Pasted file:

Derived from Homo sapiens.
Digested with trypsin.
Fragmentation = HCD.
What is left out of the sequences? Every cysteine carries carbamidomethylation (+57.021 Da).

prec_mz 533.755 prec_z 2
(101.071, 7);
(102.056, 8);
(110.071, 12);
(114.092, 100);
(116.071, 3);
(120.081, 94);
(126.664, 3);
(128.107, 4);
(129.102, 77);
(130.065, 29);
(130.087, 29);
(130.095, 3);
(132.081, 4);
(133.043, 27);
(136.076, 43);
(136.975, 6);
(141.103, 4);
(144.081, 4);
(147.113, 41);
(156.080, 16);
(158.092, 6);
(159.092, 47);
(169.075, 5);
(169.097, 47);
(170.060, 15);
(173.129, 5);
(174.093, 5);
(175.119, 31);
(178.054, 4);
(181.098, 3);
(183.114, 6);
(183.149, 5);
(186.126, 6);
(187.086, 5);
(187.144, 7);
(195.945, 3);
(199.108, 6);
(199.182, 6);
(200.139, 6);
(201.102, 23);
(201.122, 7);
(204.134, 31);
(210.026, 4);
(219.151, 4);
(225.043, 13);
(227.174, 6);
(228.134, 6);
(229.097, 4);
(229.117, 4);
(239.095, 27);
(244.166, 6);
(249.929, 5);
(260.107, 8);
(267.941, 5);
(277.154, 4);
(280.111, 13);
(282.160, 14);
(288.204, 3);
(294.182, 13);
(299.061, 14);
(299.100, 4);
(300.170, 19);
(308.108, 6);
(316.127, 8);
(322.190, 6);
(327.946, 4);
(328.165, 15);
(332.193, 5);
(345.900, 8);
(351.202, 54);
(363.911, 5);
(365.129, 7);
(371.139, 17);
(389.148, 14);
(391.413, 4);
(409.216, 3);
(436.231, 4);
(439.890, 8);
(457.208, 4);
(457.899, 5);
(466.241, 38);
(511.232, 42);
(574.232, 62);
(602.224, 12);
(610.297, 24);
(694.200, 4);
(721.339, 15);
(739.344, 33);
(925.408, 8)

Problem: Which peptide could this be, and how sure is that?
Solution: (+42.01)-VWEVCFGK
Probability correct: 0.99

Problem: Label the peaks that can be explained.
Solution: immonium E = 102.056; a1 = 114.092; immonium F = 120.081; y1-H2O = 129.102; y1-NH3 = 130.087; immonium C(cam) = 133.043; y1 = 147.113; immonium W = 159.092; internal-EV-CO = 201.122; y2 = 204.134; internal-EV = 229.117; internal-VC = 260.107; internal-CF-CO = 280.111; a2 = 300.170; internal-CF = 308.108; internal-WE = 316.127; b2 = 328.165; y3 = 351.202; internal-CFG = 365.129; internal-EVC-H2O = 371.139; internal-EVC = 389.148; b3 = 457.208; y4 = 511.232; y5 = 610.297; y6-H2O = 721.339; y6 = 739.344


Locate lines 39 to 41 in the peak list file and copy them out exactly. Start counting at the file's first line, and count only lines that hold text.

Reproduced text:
(187.086, 5);
(187.144, 7);
(195.945, 3);